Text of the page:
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Darkling Beetle Control on Poultry Farms

Rowan Burgess |

Darkling beetles are insects attracted to poultry farms because of chicken manure. Cool, dark farm buildings with plenty of faecal matter provide the perfect environment for these beetles, and the critters can spell disaster for poultry farmers. 

Darkling beetles are vectors for common poultry viruses and diseases, including Salmonella, different strains of E.coli, and Avian influenza.

These bugs are a severe biosecurity risk to any poultry farm, so it’s imperative to understand their lifecycle and know how to control them. Proactive measures and prevention are the best ways to protect your birds and profits.

Characteristics and Life Cycle of Darkling Beetles

Darkling beetles, also called ‘Litter Beetles’, have a natural appetite for decaying faecal matter. A poultry farm is an ultimate smorgasbord for the Darkling beetle and the perfect breeding ground.

Their lifecycle ranges from 30 to 180 days and starts with eggs laid by adults. The eggs hatch and produce larvae, a process that can happen quickly. Depending on the conditions, they can grow from egg to larvae within four days up to two weeks. Larvae are known as mealworms.

Mealworms remain in their larval state for around 8 to 10 weeks, after which they outgrow their exoskeleton and develop into Pupa. The pupa appears dormant, but after about three weeks, it will split open, and the adult beetle emerges.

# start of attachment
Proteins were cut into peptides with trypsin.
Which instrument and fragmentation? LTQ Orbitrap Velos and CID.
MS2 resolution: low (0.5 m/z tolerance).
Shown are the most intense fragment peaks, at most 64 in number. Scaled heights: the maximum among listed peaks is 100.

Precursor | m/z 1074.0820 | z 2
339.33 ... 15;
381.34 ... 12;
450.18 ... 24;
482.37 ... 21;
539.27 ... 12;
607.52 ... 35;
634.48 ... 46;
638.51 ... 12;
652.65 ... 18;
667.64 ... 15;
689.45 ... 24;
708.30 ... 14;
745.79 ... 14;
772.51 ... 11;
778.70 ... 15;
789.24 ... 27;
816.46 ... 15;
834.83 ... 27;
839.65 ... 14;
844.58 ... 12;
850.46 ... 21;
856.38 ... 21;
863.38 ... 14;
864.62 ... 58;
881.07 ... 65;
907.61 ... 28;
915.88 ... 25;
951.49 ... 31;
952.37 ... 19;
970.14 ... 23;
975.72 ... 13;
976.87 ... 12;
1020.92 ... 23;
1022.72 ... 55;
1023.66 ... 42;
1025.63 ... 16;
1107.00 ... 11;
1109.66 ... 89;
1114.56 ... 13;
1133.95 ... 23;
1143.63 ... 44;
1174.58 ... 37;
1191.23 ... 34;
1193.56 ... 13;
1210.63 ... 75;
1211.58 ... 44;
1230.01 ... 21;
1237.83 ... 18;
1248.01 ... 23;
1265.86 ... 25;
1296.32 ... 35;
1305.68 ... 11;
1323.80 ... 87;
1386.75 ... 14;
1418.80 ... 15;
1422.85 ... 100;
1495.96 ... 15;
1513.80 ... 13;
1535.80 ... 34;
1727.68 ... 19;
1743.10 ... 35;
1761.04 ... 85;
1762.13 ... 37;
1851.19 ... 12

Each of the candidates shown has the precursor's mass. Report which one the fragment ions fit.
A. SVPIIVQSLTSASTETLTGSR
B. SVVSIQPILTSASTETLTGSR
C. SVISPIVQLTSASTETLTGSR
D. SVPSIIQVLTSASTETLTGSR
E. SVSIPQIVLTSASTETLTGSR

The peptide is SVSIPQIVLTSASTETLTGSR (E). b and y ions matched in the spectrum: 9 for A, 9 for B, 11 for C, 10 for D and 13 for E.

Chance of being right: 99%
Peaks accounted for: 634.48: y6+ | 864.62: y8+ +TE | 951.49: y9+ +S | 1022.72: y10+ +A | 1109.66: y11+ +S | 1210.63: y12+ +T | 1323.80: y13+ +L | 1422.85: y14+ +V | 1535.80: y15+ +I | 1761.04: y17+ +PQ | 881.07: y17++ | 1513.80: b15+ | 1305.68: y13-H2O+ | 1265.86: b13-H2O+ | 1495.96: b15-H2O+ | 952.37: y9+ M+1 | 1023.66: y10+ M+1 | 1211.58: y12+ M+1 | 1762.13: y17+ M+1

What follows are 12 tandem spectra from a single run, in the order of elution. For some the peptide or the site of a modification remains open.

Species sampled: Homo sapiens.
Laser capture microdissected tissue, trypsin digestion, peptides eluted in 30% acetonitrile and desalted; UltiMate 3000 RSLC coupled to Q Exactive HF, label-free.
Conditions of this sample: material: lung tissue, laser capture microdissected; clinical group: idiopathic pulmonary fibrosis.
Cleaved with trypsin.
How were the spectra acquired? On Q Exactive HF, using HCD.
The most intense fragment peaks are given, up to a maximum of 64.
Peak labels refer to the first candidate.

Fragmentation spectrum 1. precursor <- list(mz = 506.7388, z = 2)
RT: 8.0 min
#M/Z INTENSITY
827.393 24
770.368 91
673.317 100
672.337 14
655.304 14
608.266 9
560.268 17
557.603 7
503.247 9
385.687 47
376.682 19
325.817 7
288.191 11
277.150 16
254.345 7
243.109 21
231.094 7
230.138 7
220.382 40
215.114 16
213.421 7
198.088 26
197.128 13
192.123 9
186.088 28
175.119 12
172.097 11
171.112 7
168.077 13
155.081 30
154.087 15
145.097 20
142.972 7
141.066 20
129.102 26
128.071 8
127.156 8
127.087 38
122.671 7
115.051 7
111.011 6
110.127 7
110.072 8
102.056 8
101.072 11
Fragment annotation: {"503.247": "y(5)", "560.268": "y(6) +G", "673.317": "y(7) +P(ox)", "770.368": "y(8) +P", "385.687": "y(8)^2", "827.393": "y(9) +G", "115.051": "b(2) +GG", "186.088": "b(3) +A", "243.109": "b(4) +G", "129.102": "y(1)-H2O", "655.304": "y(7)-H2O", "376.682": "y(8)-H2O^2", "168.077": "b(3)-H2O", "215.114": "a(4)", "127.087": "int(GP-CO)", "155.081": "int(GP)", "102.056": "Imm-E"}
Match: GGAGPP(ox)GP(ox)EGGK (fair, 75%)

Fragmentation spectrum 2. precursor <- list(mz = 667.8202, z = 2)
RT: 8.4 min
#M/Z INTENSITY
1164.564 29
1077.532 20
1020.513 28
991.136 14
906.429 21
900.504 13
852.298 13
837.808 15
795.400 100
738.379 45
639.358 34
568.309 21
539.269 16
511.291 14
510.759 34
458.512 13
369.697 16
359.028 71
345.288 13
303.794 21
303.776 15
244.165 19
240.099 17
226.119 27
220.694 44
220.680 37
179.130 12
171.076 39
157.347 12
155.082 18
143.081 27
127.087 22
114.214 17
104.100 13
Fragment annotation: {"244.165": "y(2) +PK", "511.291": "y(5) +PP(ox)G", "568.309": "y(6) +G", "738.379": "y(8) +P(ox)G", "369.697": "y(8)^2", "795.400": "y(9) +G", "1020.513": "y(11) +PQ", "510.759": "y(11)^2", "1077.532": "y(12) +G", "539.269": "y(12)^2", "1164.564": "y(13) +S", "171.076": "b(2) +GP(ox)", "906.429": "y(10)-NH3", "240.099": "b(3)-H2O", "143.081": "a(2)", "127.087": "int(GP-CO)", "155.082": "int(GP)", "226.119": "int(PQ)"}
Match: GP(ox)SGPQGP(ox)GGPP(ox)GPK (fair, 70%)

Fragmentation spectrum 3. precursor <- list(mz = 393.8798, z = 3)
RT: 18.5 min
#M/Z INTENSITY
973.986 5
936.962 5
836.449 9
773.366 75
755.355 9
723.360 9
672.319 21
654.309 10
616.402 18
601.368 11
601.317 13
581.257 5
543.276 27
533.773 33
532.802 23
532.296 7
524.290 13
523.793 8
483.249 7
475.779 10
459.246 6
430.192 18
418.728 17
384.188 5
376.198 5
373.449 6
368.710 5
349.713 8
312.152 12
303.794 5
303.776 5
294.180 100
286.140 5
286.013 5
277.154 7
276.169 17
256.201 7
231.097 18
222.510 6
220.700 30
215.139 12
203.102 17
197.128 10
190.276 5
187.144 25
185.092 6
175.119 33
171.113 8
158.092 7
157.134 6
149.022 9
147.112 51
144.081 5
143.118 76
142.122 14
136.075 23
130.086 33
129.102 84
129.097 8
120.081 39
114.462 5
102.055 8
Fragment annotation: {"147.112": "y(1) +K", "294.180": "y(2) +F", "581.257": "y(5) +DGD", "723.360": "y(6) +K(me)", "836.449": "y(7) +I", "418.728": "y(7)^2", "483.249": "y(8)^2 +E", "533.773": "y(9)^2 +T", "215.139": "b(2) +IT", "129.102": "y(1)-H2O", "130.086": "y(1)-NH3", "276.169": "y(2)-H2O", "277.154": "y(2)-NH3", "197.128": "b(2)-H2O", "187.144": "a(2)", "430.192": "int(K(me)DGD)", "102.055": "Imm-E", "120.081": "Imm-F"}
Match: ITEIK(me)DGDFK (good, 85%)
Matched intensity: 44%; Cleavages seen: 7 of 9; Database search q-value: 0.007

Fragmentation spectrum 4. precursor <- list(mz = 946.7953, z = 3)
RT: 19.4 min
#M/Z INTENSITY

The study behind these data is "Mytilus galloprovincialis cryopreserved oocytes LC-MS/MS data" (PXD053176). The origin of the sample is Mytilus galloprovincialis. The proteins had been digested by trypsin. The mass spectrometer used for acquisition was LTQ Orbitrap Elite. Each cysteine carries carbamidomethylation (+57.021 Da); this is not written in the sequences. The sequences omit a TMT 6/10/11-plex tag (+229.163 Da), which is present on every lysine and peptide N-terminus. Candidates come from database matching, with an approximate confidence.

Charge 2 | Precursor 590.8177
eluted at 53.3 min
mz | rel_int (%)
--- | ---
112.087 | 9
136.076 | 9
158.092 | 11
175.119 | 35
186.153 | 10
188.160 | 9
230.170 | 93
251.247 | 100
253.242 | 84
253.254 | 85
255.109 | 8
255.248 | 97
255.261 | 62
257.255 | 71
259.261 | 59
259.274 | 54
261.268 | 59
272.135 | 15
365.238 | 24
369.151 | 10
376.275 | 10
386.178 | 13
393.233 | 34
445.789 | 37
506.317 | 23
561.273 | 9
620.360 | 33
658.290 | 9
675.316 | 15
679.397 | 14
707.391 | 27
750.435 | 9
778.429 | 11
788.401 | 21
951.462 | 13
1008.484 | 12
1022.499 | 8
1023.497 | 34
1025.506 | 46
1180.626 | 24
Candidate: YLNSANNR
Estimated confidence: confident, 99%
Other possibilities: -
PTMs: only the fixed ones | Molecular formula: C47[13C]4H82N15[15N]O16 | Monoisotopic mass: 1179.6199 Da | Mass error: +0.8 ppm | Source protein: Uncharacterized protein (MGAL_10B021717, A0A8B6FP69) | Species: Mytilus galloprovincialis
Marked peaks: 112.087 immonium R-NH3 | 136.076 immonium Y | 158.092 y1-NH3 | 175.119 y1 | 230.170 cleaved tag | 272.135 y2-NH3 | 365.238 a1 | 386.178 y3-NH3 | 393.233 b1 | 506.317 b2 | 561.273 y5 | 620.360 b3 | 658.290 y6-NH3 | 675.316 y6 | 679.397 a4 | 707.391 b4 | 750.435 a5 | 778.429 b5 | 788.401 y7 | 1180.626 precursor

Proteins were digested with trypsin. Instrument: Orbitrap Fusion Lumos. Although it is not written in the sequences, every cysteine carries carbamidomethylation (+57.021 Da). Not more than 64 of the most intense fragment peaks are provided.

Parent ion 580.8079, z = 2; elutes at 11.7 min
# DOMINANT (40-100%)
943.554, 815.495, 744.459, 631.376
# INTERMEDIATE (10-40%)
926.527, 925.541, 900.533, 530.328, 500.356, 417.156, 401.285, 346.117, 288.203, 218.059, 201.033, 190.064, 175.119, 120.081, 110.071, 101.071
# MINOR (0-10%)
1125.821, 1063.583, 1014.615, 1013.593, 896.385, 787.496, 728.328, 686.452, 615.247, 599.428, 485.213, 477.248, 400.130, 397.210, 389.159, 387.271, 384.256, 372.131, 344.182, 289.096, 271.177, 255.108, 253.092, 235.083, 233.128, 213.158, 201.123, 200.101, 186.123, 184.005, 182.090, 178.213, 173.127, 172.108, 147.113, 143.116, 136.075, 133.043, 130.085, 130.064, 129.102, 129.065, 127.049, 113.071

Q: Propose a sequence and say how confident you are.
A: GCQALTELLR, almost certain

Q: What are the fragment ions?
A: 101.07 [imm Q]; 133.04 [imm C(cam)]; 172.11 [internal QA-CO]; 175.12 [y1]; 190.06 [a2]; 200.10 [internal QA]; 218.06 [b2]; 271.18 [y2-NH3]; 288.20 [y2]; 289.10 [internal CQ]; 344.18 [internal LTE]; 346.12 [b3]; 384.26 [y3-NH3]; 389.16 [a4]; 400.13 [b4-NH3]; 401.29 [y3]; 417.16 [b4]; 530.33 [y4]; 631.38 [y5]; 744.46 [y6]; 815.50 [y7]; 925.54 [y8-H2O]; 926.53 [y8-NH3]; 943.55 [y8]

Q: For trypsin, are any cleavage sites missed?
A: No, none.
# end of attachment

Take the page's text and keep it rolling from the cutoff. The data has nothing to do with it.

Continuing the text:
Adults mate and lay eggs almost immediately and throughout their lifespan, which can be anything from three months to one year. However, many Darkling beetles live much longer than this in optimal conditions.

Adult darkling beetles are black or dark brown, with long, oval bodies. They don’t fly because their wings have fused. The yellow mealworm beetle is another name for this pest, which describes the beetle in its larval stage. They can look dead or decaying when they're pupa, but these are still live insects.

If you see either of these forms—the dark brown adult beetle or the yellow mealworm—you’ve likely got a darkling beetle infestation.

Monitoring Darkling Beetles

  • Familiarise yourself with the different stages of the Darkling beetles’ lifecycle. Know what to look for visually so that you can identify an infestation. 
  • Understand where Darkling beetles might lurk. They prefer dark, warm places, such as leaf litter. If you’ve been feeding your poultry mealworms, that’s also darkling beetles in their larval stages.
  • Observe the flock closely for underperforming birds and any fowl showing pain or discomfort during defecation. Stressed birds could be a sign that they are eating the beetles in adult form.

Chemical Control of Darkling Beetles

Darkling beetles are a category of insects that includes more than 20,000 different species in the Tenebrionidae family. The species diversity can make chemical control quite challenging.

A proprietary insecticide will kill both larval and adult Darkling beetles. It’s essential to ensure adequate coverage, especially in hard-to-reach areas in the building.

Whenever a poultry shed is empty, take this perfect opportunity to clean the building with insecticide treatments.

You should spray the poultry shed or barn immediately after the birds have left and apply the insecticide to the interior and exterior. Spraying the outside prevents the insects from migrating to other locations on the farm.